##### Check 17: Check of vertical leakage over polygon tool

**Checks the Vertical Leakage over Polygon Area tool. **This model has two levels, one domain in each level. The domains are circular with radius R = 100 [L]. The specified top flux (recharge) = 0.01 [L^2/T]. So the total vertical flux into the top of the model = pi * R^2 = 314.159 [L^3/T]. There is a well at the center of the circle pumping at a rate of 300 [L^3/T]. The upper level has a specified head boundary around its perimeter, and the lower level has a no-flow boundary around its perimeter. Using the Vertical Leakage over Polygon Area tool for the area of the whole model gives 312.3 entering the top of the model, and 299.4 entering the lower level of the model. These are close to the ideal values, and differences are due to the numerical integration scheme employed by the tool; rates are evaluated at points, multiplied by representative areas, and summed. (checkPolygonLeakage.anaq)

##### Check 18: Multi-layer pumping test comparison with MLU

**Checks multi-level flow, partially-penetrating multi-level well, transient flow, spatially-variable area sinks (SVAS). **This is a model of a pumping test in a thick, stratified aquifer in northern California. It has been modified slightly (no unconfined layer at top, initial heads are everywhere = 0) so that a direct comparison could be made between AnAqSim and MLU, which is an analytic multi-level model that uses Laplace transforms and analytic elements (LT-AEM) to get exact distributions of vertical leakage and storage fluxes, without finite time steps. This contrasts AnAqSim, which approximates the leakage and storage distributions using SVAS, and uses finite difference time steps. AnAqSim’s SVAS approach adds many important capabiliites such as unconfined and fresh/salt interface domains and a wide range of line boundary conditions not available with the LT-AEM approach in MLU . The models have 9 layers that are all confined and isotropic in the plane of the layering, as shown at left. The vertical hydraulic conductivity of each layer equals 1/5th the horizontal conductivity. The pumping well spans three of the 9 levels including the very transmissive 5th layer. Three shallow observation wells shown in the section were monitored in addition to the pumping well. The AnAqSim model uses a large number of time steps to minimize differences due to finite difference time stepping.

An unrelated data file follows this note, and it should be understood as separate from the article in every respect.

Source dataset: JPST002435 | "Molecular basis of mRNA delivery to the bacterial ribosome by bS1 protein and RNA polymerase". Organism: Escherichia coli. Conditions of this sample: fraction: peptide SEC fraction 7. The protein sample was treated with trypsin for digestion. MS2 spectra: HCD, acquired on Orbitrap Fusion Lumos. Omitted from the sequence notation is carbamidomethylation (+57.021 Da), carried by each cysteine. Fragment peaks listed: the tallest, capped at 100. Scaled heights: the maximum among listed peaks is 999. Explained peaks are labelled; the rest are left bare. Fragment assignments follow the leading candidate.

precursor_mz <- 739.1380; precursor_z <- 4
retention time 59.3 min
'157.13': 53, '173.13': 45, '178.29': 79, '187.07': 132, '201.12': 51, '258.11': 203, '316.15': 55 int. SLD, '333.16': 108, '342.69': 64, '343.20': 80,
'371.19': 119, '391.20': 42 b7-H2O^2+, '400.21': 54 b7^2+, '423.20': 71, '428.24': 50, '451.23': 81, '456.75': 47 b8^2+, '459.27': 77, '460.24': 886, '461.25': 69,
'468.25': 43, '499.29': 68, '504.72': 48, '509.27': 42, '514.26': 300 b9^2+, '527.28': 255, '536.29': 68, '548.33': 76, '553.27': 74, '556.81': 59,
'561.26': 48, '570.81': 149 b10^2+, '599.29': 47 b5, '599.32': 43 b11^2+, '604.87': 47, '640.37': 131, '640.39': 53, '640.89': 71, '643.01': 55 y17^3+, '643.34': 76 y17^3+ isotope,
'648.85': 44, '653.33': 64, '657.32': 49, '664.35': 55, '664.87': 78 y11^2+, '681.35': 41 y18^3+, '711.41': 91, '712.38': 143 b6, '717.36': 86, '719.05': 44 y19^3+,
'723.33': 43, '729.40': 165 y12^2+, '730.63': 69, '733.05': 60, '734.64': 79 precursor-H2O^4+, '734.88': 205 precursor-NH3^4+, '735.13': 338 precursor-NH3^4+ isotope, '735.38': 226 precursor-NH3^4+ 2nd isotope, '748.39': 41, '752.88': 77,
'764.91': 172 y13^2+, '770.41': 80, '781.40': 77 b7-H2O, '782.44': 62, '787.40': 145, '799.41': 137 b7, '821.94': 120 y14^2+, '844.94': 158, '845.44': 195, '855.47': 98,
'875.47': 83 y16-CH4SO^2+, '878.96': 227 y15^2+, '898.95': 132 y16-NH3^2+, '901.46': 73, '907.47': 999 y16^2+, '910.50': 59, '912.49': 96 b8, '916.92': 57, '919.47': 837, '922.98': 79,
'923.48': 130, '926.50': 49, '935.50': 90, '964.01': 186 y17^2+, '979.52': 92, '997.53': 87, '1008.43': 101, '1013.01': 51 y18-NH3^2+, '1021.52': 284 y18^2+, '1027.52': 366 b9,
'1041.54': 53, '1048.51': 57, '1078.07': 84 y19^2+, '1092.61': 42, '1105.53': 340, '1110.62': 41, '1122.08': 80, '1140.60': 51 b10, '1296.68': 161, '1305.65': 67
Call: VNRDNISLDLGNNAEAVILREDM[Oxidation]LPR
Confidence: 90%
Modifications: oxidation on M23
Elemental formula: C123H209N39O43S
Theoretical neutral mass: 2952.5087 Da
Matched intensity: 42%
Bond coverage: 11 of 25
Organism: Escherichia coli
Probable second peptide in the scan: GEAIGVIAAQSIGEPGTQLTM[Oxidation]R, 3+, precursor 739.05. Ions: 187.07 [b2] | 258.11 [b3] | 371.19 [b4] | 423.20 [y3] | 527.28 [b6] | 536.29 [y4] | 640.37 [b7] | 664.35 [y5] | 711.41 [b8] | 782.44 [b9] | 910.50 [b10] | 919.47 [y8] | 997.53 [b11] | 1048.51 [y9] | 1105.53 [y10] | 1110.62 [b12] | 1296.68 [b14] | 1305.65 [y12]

The model-simulated drawdowns in both the pumping well and in the three observation wells are essentially identical as the following plots show. AnAqSim simulation results are the lines and MLU simulation results are dots. (checkPumpingTestMLU.anaq)

##### Check 19: 3D pathline tracing comparison with Modflow

**Checks 3D pathline tracing. **This is a model of flow in the X direction in an unconfined, steady, single layer model with uniform recharge at the top. There are two domains, both with horizontal K = 50 and a uniform recharge of 0.004566. The left side (x<2500) has a base elevation of 0 and the right side domain has a base elevation of -5, creating a step down in the base. The head goes from 95 at x=0 to 85 at x=5000. A single pathline is traced downstream from the water table at x=600. The plot below compares a vertical profile of the pathline traces in the AnAqSim model and an equivalent MODFLOW/Modpath model; they are essentially identical. Both show a vertical jump in the pathline where the aquifer base drops, as required to maintain the same fractions of flow above and below the pathline. Thanks to folks at McLane Environmental for sharing this comparison. The AnAqSim model file is Check19.anaq and the MODFLOW/Modpath input files are in this zip file: PathlineStepModflowModpathFlies.zip.